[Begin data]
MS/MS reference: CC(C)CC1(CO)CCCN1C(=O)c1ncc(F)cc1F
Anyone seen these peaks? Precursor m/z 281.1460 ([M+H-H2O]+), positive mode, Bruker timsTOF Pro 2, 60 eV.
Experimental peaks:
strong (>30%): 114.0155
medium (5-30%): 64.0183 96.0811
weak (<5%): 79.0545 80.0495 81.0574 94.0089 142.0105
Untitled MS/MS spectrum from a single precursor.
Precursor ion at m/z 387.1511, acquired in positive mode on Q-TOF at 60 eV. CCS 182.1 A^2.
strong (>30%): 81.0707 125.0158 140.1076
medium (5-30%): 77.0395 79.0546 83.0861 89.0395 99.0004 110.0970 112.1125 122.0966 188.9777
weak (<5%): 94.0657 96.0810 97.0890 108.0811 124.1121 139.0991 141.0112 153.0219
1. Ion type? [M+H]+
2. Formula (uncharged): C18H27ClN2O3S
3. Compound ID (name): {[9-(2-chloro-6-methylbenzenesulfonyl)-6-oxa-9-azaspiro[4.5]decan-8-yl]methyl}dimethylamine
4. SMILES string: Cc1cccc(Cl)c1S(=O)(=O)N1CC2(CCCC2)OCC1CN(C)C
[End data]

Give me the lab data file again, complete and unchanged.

MS/MS reference: CC(C)CC1(CO)CCCN1C(=O)c1ncc(F)cc1F
Anyone seen these peaks? Precursor m/z 281.1460 ([M+H-H2O]+), positive mode, Bruker timsTOF Pro 2, 60 eV.
Experimental peaks:
strong (>30%): 114.0155
medium (5-30%): 64.0183 96.0811
weak (<5%): 79.0545 80.0495 81.0574 94.0089 142.0105
Untitled MS/MS spectrum from a single precursor.
Precursor ion at m/z 387.1511, acquired in positive mode on Q-TOF at 60 eV. CCS 182.1 A^2.
strong (>30%): 81.0707 125.0158 140.1076
medium (5-30%): 77.0395 79.0546 83.0861 89.0395 99.0004 110.0970 112.1125 122.0966 188.9777
weak (<5%): 94.0657 96.0810 97.0890 108.0811 124.1121 139.0991 141.0112 153.0219
1. Ion type? [M+H]+
2. Formula (uncharged): C18H27ClN2O3S
3. Compound ID (name): {[9-(2-chloro-6-methylbenzenesulfonyl)-6-oxa-9-azaspiro[4.5]decan-8-yl]methyl}dimethylamine
4. SMILES string: Cc1cccc(Cl)c1S(=O)(=O)N1CC2(CCCC2)OCC1CN(C)C